• Clement S. Sealy, Jr.

Music Conferences: Part 3

This is article is a conclusion to the 3 part series on music conferences and is focused on what not to do at music conferences.

Don’t come on too strong

There is definitely a right and wrong way of doing things. Industry attendees are there for the same reason you are, to network. In our passion for what we do and the need to express it may come off two strongly, Our music is our lives and we tend exude that when it comes to our creations and wanting decision makers want to love us and our songs. Try to resist the urge to talk about yourself and your music right away. Get to know the person your talking to. In many industries and in life this is considered being respectable and professional. Provide this level of respect and you will find a more favorable response.

Don’t over schedule yourself.

Conferences usually start early, end late, and go on for a couple of days. Pacing yourself through this intense venture will help you enjoy it more. Review your intinuary to help maximize your experience and rest. We all need to recap, reorganize, and prepare for what’s next. You will be provided with a wealth of information that can help you become more successful and navigate your career. Hopefully, this information triggers ideas and motivates you.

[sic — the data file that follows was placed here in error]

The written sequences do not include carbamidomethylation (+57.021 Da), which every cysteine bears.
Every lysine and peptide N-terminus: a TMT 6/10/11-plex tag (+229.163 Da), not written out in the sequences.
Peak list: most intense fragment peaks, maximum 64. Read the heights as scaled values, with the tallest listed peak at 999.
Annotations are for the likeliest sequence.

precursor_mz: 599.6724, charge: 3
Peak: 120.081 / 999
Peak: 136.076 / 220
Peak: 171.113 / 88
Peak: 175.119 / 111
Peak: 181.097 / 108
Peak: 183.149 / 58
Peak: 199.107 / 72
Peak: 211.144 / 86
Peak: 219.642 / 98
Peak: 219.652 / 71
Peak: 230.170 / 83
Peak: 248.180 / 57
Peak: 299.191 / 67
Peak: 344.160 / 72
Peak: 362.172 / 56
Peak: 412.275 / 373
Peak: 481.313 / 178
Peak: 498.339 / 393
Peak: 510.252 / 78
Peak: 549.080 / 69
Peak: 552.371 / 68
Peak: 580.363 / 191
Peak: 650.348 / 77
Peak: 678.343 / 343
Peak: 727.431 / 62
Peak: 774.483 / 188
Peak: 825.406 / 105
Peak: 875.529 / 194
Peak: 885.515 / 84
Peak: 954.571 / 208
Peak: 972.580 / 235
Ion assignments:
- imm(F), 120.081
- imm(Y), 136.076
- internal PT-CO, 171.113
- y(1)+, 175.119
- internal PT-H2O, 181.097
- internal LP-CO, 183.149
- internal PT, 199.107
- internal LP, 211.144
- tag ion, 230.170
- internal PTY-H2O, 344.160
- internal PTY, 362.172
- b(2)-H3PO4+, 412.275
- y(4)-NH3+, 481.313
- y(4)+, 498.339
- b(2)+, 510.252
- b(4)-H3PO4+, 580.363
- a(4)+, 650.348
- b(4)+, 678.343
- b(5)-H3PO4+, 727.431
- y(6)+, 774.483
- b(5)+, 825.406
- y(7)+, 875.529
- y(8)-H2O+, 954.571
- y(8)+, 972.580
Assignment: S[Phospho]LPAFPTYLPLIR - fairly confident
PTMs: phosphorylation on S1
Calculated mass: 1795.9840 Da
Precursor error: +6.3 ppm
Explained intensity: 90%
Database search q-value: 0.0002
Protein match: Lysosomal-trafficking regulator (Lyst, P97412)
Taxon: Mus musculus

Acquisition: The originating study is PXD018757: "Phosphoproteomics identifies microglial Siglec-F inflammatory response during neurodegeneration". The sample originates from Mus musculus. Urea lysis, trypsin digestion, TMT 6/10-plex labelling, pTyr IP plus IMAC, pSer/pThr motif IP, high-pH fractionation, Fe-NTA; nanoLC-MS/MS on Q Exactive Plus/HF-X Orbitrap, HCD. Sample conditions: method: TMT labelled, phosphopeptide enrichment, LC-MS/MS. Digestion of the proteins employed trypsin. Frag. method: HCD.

Don’t Expect Miracles.

Careers are not created over night or during a weekend. Be more realistic in your expectations of a conference. The purpose is to educate and network. Think of it as finding like minded people who are walking on the path looking for information on what trails are open, where to stock up on supplies, and other knowledgeable resources. Don’t put pressure on yourself. Get to know the people that you will see again and again in your journey. Everything good is worth working, planning and preparing for.

The last and most crucial “Don’t” is to Don’t Forget to Follow up!

The best benefit to a music conference is what happens afterwords. Attendees will spend days meeting other people and never remember who is who even with a host of business cards and music demos. However, that follow up, “it was a pleasure meeting you, Thank you for the awesome advice, and hope to see you at the next conference”, letter or email will help lay that concrete foundation of networking that you will need.

To sum all these articles in one phrase: Plan for the an awesome time of educational, professional and realistic when attending music conferences.

Good luck and stay productive.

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